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6 Hopaulius February 8, 2018 at 3:22 pm

Rent control is a scam in NYC. Just look to congressman Charles Rangel’s four rent-controlled apartments. How many other politicians, union bosses, and other influential and wealthy people have control over them? http://www.nytimes.com/2008/07/11/nyregion/11rangel.html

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7 B Cole February 8, 2018 at 7:30 pm

If we can get rid of property zoning then getting rid of rent controls is advisable….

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8 Jan February 8, 2018 at 4:30 pm

Rent controls are highly effective at controlling rents and should be adopted more widely in places where the rent is too high.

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9 Anon7 February 8, 2018 at 4:35 pm

Rents are too damn high just about everywhere and so government price fixing should be adopted everywhere. What could possibly go wrong?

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10 JWatts February 8, 2018 at 5:22 pm

Tuition controls are highly effective at controlling tuition and should be adopted more widely in places where the tuition is too high.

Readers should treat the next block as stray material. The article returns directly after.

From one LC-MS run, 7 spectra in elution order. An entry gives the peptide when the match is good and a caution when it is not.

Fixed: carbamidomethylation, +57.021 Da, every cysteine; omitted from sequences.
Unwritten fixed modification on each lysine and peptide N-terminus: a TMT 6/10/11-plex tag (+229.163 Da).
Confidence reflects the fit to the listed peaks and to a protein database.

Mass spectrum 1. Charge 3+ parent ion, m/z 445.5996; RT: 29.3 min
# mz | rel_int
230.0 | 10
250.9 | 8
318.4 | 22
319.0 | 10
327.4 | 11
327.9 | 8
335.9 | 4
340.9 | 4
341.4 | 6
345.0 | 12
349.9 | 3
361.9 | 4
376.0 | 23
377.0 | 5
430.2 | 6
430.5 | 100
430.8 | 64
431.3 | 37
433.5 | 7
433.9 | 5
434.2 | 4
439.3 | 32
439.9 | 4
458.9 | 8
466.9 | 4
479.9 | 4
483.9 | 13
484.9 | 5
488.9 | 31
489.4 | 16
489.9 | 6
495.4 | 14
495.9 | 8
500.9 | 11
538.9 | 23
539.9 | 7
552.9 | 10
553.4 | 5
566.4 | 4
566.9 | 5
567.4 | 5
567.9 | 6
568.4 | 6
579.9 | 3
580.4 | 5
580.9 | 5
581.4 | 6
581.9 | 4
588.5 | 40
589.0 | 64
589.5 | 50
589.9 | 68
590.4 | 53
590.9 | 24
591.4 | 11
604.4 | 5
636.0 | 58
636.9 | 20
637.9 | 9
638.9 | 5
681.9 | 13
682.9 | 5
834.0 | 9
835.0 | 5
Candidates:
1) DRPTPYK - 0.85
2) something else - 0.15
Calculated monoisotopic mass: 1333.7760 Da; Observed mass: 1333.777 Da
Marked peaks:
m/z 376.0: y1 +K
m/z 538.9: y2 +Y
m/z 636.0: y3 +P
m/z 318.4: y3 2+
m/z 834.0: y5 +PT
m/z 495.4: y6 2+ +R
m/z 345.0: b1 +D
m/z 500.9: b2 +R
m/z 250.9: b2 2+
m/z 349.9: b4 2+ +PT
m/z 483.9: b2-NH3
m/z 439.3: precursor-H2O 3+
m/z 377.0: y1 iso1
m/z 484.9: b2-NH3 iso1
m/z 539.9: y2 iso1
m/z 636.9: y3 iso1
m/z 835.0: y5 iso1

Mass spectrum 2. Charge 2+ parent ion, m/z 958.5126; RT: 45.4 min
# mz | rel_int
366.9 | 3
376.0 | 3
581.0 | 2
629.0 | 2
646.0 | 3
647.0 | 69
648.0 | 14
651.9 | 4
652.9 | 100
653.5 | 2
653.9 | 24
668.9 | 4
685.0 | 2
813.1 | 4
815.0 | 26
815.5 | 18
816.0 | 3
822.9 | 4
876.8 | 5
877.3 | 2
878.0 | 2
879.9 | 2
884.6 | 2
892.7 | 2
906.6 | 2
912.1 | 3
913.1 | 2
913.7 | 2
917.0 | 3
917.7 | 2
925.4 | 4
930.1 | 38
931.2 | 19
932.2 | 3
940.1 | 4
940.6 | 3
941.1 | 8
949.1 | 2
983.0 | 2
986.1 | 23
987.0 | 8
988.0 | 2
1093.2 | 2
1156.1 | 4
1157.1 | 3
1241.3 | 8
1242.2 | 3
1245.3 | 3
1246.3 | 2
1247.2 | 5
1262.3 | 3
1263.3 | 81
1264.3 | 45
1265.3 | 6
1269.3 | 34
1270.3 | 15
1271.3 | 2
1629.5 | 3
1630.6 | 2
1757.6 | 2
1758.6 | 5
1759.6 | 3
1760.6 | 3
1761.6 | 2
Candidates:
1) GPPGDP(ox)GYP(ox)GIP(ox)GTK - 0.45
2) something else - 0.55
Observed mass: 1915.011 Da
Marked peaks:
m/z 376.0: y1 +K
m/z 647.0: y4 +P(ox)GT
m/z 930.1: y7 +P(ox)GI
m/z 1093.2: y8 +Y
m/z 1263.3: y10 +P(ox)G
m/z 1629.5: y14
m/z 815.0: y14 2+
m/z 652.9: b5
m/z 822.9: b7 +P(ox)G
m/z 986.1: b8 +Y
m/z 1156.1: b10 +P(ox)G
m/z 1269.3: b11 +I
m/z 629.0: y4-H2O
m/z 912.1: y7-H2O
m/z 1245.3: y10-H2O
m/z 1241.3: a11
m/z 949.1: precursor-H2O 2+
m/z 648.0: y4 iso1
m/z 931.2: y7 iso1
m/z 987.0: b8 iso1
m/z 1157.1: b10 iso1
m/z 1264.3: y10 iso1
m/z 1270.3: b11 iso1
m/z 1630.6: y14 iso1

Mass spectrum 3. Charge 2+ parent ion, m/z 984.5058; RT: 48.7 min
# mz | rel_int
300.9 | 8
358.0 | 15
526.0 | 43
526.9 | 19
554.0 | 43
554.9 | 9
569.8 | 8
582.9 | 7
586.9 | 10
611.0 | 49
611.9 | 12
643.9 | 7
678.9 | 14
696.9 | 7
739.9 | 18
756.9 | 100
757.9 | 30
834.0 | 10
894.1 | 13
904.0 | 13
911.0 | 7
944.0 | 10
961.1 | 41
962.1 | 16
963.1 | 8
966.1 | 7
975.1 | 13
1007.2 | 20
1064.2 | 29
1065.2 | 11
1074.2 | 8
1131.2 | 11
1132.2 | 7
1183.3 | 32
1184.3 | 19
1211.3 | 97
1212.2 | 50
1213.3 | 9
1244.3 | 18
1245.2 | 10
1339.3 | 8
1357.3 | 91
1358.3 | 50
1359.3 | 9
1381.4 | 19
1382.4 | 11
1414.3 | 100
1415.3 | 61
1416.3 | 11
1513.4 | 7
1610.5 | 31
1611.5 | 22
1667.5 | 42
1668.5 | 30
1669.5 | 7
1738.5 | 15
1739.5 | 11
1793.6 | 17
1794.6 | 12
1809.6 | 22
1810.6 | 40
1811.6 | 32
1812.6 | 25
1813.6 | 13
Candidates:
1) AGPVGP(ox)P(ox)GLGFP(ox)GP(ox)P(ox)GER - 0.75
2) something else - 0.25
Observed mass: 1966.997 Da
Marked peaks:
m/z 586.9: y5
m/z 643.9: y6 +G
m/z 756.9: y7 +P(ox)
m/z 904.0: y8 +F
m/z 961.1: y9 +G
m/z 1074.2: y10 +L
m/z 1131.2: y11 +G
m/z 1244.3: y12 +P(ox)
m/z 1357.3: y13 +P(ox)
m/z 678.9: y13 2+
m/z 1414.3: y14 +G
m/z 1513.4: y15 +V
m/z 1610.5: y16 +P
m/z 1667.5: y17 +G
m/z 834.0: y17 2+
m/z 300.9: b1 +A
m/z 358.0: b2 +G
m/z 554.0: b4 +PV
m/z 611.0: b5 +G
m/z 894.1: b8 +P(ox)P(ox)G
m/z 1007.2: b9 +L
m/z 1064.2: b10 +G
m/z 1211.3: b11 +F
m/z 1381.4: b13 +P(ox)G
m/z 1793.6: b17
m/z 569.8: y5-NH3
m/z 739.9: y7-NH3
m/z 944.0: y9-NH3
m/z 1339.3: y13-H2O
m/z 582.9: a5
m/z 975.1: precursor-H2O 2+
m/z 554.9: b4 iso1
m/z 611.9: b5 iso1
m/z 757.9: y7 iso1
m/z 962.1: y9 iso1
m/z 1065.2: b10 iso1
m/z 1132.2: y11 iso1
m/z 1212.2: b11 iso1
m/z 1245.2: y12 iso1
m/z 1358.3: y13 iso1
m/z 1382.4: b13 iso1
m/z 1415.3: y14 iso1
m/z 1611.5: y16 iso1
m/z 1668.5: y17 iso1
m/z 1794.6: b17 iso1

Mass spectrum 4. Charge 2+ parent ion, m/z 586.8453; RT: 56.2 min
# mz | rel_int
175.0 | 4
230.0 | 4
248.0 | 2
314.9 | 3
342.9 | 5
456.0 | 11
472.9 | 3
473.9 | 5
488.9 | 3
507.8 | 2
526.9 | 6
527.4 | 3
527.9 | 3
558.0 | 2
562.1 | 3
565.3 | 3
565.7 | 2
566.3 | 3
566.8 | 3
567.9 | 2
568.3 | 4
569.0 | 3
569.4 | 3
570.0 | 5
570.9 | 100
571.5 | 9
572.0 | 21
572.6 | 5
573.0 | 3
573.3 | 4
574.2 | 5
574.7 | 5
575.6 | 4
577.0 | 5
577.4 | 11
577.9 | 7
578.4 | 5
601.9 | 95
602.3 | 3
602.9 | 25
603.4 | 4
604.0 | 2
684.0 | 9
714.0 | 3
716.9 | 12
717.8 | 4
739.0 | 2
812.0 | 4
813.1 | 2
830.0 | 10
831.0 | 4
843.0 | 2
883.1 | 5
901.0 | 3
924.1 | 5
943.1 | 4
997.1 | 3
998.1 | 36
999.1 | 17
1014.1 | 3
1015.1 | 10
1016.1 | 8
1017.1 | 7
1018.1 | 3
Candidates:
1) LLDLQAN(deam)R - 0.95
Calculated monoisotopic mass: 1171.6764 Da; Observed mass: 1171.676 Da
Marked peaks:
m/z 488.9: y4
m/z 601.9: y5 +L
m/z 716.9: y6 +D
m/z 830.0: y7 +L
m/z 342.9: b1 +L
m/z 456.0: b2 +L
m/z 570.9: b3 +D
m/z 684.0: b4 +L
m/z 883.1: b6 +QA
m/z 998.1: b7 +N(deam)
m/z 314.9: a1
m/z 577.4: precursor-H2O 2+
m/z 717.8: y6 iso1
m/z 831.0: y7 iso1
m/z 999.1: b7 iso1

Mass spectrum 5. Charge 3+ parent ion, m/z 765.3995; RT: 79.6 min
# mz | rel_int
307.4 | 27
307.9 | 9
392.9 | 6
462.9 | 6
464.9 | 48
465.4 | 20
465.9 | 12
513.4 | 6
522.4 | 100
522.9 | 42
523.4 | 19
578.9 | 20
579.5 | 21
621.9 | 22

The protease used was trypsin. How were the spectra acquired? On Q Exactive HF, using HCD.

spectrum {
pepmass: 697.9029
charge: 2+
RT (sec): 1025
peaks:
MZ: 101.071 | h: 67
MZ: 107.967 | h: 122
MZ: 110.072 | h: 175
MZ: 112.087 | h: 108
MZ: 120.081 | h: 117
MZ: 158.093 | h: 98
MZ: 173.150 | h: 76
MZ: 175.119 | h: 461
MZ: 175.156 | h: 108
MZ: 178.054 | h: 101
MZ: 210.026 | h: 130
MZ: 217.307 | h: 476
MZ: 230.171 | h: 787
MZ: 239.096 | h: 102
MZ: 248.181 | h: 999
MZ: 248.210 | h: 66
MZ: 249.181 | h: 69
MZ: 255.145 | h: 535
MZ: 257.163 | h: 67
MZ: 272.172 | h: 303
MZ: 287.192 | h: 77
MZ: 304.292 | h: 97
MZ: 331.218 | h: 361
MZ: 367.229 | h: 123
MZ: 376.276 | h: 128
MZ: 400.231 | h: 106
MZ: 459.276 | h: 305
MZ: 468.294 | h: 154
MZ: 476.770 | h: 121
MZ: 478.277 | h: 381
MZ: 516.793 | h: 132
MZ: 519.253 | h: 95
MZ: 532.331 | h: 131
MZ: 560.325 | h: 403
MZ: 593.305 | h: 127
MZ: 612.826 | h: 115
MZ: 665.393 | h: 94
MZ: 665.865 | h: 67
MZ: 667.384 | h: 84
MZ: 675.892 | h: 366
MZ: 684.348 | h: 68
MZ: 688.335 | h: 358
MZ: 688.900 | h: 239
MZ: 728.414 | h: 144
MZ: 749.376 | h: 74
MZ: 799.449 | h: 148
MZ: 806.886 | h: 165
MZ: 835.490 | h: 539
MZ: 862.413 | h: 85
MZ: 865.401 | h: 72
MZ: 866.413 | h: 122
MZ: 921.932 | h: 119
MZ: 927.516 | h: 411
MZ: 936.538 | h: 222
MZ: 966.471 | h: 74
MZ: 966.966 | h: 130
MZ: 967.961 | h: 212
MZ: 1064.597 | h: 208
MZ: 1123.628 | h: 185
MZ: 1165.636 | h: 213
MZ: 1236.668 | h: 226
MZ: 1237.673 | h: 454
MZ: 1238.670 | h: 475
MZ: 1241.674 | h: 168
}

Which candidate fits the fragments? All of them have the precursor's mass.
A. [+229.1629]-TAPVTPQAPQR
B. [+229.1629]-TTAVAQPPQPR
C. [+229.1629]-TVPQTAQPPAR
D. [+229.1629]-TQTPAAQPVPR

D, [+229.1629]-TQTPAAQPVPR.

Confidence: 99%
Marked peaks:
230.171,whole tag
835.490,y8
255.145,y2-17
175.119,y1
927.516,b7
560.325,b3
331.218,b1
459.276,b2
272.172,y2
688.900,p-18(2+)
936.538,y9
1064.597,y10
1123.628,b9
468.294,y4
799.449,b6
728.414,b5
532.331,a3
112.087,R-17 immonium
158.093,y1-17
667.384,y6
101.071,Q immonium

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11 Jan February 9, 2018 at 5:58 am

Good point. You saving enough for your kids’ college?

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12 JWatts February 9, 2018 at 9:16 am

Yeah, but I’d much rather keep the money for myself instead of giving to a bunch of over paid academics.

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13 Dobbs February 8, 2018 at 6:04 pm

@Jan:

… if that’s sarcasm, a /s would be helpful to us bumpkins.

If not sarcasm, the curious ideological premise has been around a very long time.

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14 CMOT February 8, 2018 at 4:57 pm

Rent control was the socialism of fools until Net Neutrality displaced it. But it never went all the way away, and now is bouncing back. So rent control is the drug resistant tuberculosis of fools?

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15 B Cole February 8, 2018 at 7:27 pm

But socialist property-zoning is ok?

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16 Nifong February 8, 2018 at 6:04 pm